A quaint beseeching, considering the Philippines, in essence, is really just one big SQUANDERED foreign investment. Much of the aspects of our culture we promote overseas, the infrastructure we frolic upon, the traditions we cherish; indeed, the very name and identity of our country, were ALL the outcomes of equity infusions from foreign governments over the last 500 years.

Not even counting the Spanish period that preceded it, the Philippine Commonwealth period alone under the United States saw an awesome infusion of capital into the Philippine islands. America presided over Philippine history’s biggest and most intensive orgy of foreign investment, one that lasted over most of the first half of the 20th Century. Over that period, the “free” world’s favourite system of government was established, as was a world-class public education system, deep water ports, the country’s “summer capital,” a vast naval and military air base, a long-distance train line, and a new national language that was well on its way to becoming the lingua franca of science and technology. Manila had a plan that stretched all the way out to the mosquito-infested swamps that were still to become “Metro Manila.” The city also had a really nice electric car system for public transport. It was, at the time, the jewel of the Pacific.

What America left the Philippines in 1946 is, collectively, the mother of all foreign investments.

And yet we now want more.

What do we plan to do with any more foreign investment that we feel we are entitled to on top of what we have already received and squandered? Do we have any semblance of a plan around how we might run with any new capital tossed our way? Have we so far proven to be a society that is fertile ground for long-term returns?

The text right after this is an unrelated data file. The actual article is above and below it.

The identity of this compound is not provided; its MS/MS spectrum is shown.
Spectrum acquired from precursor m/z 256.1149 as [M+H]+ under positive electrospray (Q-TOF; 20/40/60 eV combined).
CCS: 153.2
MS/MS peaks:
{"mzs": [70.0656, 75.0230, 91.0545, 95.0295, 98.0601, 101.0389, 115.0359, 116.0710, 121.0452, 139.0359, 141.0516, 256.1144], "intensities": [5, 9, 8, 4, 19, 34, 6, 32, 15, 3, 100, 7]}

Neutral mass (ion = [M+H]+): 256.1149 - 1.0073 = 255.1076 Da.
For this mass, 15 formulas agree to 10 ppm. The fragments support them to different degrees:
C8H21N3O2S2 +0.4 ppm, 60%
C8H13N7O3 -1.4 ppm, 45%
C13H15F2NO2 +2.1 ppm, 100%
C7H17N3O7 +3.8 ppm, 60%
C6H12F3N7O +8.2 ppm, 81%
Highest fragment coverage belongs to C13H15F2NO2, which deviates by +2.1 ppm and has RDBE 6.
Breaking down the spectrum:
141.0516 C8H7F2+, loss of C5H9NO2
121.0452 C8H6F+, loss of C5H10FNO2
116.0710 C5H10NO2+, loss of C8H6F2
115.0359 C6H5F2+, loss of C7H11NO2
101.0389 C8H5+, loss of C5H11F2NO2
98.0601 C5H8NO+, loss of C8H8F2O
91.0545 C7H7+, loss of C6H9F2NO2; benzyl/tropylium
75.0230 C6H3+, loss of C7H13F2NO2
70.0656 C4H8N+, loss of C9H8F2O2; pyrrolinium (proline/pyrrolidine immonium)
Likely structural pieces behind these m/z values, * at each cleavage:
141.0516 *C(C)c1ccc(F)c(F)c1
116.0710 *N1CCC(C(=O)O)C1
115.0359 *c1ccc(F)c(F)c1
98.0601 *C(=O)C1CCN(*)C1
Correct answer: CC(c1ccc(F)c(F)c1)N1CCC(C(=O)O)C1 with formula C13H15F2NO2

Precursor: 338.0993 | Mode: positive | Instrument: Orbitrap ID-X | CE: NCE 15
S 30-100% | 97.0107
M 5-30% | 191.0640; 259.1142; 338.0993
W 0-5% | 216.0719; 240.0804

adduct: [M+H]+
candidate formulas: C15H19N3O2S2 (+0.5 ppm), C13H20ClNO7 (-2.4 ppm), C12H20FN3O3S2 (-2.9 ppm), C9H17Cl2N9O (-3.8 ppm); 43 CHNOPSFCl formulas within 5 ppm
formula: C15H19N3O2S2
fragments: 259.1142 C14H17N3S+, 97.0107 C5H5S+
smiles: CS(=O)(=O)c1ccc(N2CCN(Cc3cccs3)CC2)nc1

The hard questions are, indeed, difficult to face. So we instead sidestep these questions by coming up with supposedly “forward-thinking” half-brained “initiatives” that involve more of the same.

As I recall, the National Hero once quipped: Those who have not learned to regard the road so far travelled will never reach their destination.

Happy “Independence” Day.

[Photo courtesy Guavas Cows and Crocodiles.]

10 Replies to “Loser mentality: Filipinos’ 500-year dependence on foreign investment”

  1. Who runs a country like this – only people shameless, useless and clueless, resulting in decay, decline, and destruction, chaos, criminality and corruption.

    Philippines – key metrics

    Social classes & income per annum
    A – 0.1% – 5,000,000+ pesos
    B – 0.9% – 2,000,000+ pesos
    C – 9% – 800,000 pesos
    D – 60% – 200,000 pesos
    E – 30% – 60,000 pesos

    GINI wealth gap – 117th ex 130 countries, and gap increasing

    Poverty – 28% – (indonesia 8.5%, vietnam 13%) ( a further 40% live on survival level income)
    Unemployment – 7.5%
    Underemployment – 21%
    FDI as % of GDP – 0.7% ( on a par with pakistan, nepal and bangladesh. Other asean countries average 8%)
    OFW’s – 9 million
    OFW remittances as % of GDP – 10%
    Universities in asian top 500 – 5 in bottom half
    % of GDP spent on education – 2% ( UN recommend 6%)
    Country average i.q. – 86

    Sex workers – 1 million
    Child prostitutes – 100,000
    Child labour – 3 million

    Private armies – 125
    Number of civilian guns – 4 million
    Murders with firearms – 8,000/ year
    Number of congressmen with court cases/convictions elected in 2013 polls – 256 ( 169 in liberal party – pcij)
    Politicians pay – highest in world – 140 × average wage ( 20 – 50 million pesos per annum)
    Corruption – 30% of national budget and PDAF/pork barrel
    Avg wealth congressman – 30 million pesos
    Avg wealth senator – 80 million pesos

    sources – google/various

    Freedom of information – 16 years of gerrymandering and blocking.

    A lawless society where criminal dynasties dominate politics, crooked oligarchs protect their monopolies and cronyism pervades the bureaucracy, resulting in no progress or prosperity, as taxpayer funds ( those who pay) are stolen with impunity and hidden or invested offshore.

    The brightest and best , of which there are regrettably not many, due to lack of quality education, depart for greener pastures and opportunities abroad, whilst the poorest leave their families to also work abroad but through sheer desperation and/or exploitation.

    The decline is all the more shameful as previously ‘poor neighbours’ now look down on the philippines – economically and socially, no doubt enjoying the irony as they employ filipina housemaids and ‘entertainers’!

    1. ‘poor neighbours’

      poor neighbours? who? the vietnamese who dominated their sphere? and fought off the chinese /mongols? the japanese?